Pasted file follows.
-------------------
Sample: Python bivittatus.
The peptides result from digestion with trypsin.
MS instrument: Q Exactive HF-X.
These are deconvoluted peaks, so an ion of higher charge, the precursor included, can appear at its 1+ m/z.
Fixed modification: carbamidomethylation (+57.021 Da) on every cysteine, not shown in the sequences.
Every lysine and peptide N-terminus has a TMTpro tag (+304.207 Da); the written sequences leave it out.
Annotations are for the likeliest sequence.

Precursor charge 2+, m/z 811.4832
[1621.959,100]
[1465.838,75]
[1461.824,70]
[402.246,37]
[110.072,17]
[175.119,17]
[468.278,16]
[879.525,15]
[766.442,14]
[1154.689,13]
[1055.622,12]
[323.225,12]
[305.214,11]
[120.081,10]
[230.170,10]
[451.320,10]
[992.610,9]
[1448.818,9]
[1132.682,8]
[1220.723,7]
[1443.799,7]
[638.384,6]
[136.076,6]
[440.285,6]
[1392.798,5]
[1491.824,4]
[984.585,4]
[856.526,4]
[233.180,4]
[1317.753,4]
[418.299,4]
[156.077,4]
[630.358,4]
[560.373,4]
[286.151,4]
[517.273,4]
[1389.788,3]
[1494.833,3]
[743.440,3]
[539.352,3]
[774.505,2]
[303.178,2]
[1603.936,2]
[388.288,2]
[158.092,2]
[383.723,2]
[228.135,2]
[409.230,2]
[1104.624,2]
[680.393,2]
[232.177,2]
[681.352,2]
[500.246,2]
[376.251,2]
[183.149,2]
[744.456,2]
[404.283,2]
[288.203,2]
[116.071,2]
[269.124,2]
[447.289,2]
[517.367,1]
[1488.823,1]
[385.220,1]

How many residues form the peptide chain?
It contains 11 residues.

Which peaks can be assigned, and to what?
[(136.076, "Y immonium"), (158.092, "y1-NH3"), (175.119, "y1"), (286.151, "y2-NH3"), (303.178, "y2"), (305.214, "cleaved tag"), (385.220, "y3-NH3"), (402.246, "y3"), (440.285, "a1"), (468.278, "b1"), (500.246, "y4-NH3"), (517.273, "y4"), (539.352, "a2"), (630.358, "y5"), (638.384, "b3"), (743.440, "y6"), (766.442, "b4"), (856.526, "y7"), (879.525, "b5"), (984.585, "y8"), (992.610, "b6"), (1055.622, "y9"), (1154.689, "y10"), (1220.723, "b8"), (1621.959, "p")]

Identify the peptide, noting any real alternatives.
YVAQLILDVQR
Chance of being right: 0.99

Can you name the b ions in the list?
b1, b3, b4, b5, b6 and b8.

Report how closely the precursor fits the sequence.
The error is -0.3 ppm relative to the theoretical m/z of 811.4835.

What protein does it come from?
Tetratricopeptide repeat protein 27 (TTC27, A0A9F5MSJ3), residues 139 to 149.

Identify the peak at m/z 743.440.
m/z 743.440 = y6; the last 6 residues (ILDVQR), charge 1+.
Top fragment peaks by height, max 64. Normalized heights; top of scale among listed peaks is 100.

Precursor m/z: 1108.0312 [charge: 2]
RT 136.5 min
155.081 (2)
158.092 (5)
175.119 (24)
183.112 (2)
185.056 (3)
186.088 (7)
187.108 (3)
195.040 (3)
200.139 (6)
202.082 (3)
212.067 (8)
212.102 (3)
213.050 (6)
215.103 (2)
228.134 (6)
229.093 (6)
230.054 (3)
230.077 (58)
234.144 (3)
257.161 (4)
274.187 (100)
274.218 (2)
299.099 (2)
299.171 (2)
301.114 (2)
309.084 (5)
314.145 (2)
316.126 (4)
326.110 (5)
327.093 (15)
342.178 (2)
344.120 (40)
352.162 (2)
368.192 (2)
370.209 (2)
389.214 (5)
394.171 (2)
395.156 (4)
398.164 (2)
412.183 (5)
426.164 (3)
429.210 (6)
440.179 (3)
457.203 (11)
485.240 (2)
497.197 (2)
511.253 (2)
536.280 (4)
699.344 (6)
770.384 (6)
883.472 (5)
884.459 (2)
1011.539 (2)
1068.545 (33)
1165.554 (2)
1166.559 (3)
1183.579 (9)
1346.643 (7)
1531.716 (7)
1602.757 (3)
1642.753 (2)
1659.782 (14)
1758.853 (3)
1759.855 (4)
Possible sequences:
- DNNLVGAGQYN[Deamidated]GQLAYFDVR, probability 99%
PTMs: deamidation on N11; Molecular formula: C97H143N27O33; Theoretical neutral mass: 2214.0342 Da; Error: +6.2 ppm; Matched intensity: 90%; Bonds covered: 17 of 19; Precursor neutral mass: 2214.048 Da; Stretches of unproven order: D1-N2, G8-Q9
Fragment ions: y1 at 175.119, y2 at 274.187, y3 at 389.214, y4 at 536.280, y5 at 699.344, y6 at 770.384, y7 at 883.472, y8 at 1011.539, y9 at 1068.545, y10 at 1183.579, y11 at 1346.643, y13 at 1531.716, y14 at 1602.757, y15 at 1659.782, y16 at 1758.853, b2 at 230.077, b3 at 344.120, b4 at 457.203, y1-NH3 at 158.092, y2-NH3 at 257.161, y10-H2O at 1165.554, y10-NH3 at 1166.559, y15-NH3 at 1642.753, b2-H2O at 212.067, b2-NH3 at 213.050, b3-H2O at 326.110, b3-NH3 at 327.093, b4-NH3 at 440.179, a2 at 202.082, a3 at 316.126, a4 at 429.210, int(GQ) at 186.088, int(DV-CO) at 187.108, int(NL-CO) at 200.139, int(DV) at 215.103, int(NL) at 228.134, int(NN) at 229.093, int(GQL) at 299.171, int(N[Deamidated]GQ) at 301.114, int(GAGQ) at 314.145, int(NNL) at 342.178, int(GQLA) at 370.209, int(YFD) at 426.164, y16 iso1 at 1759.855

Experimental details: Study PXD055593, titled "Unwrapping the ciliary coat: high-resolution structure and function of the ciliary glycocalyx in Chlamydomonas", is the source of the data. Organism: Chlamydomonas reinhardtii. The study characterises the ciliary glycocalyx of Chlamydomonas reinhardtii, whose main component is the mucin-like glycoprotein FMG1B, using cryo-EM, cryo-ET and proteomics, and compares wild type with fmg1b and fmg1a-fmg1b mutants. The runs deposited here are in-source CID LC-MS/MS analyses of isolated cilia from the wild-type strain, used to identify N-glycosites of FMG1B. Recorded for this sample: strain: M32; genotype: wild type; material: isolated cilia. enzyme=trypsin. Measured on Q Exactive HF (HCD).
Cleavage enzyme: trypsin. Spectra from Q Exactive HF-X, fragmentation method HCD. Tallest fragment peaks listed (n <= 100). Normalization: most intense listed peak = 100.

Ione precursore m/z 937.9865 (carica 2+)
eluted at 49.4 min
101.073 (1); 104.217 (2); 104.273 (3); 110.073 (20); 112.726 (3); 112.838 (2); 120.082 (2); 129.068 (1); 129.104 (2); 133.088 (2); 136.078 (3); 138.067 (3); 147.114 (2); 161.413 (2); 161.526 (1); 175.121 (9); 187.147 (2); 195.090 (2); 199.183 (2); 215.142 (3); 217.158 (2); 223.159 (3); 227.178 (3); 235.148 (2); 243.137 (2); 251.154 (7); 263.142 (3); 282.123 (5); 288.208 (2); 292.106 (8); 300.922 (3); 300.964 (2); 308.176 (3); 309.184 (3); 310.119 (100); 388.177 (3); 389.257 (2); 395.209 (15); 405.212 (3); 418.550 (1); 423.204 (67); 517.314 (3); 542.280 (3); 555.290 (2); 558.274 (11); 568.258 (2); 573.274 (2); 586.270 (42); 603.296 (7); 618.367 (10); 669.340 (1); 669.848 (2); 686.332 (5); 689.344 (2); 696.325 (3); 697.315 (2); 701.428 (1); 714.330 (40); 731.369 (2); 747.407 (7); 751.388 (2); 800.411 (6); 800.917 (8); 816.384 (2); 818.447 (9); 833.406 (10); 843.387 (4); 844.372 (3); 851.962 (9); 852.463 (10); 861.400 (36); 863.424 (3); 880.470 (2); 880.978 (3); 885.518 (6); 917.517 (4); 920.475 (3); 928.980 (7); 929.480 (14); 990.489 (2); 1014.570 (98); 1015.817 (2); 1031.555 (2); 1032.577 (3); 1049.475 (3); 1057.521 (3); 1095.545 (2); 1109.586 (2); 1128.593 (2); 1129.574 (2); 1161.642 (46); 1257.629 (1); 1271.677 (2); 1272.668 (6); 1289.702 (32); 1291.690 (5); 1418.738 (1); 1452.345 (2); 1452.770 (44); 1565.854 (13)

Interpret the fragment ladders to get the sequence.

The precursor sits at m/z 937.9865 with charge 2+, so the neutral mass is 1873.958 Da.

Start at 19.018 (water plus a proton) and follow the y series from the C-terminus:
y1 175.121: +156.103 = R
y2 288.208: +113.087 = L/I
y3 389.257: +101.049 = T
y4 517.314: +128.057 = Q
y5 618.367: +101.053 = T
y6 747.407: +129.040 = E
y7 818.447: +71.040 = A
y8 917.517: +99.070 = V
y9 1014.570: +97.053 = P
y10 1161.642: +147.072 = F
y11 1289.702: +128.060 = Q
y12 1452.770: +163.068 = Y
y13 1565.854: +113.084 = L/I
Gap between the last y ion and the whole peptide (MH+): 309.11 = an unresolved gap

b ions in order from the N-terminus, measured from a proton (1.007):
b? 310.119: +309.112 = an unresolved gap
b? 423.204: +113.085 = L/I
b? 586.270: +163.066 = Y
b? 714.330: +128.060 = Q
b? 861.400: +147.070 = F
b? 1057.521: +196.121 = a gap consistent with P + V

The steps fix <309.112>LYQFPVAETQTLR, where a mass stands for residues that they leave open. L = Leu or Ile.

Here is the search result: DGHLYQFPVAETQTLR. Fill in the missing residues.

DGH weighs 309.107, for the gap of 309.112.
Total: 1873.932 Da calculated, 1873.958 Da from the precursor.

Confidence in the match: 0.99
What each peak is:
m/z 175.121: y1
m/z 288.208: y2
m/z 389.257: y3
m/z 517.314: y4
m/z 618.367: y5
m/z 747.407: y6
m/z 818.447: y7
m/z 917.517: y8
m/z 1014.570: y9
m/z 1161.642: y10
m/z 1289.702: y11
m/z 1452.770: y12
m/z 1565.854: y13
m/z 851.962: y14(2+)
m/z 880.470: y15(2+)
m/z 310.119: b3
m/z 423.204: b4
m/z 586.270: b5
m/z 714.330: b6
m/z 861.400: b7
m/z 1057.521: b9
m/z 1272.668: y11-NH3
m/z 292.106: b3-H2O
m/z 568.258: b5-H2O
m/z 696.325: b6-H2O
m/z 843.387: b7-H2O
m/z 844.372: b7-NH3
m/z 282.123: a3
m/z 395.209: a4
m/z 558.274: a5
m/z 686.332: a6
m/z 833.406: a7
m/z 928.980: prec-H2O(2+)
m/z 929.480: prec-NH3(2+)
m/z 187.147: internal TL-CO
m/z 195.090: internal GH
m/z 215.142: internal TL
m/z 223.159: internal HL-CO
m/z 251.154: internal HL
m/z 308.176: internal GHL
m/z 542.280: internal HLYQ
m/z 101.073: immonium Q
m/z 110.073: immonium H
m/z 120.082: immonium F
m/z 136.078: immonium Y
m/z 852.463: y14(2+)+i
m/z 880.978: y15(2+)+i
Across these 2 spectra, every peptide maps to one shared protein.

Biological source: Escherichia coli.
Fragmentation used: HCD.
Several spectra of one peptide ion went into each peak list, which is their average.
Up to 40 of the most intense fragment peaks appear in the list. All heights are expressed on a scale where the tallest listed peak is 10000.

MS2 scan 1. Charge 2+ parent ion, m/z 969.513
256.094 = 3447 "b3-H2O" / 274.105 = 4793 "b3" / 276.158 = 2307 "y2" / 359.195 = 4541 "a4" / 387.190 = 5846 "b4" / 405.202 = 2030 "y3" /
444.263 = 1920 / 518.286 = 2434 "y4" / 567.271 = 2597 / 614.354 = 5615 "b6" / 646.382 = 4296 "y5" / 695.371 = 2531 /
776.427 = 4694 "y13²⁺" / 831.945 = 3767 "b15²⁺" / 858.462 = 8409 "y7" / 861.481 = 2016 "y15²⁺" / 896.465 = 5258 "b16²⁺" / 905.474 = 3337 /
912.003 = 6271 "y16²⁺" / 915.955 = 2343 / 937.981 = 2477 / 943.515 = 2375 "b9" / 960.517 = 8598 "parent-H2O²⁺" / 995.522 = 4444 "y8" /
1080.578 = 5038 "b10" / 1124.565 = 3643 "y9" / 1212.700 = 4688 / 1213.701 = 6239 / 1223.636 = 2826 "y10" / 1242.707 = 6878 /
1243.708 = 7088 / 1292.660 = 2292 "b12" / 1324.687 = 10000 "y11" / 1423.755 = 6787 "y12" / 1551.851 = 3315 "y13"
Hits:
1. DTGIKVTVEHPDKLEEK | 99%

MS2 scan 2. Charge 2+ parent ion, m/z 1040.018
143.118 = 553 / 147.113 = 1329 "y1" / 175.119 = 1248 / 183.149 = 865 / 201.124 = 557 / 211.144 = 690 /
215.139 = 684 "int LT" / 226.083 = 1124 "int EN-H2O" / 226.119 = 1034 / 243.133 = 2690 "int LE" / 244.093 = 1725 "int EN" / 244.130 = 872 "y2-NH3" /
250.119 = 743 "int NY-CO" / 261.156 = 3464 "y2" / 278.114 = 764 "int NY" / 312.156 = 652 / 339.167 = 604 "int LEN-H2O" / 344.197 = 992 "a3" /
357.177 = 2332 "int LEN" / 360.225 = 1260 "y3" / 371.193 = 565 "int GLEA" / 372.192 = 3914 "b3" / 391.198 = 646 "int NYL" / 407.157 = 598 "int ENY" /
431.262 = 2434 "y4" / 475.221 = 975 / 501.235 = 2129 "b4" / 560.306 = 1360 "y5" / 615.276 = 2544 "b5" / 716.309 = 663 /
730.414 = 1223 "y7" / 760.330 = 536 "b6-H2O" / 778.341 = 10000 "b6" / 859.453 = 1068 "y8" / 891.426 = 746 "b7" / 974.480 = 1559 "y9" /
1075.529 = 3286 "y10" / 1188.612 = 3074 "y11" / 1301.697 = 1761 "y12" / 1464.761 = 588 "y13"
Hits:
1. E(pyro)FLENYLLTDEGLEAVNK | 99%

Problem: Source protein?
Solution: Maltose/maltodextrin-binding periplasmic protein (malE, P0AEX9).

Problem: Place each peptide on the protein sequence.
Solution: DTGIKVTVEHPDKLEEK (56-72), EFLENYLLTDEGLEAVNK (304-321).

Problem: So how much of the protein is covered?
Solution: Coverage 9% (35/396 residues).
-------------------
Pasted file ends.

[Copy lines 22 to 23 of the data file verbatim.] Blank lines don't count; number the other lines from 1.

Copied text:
[120.081,10]
[230.170,10]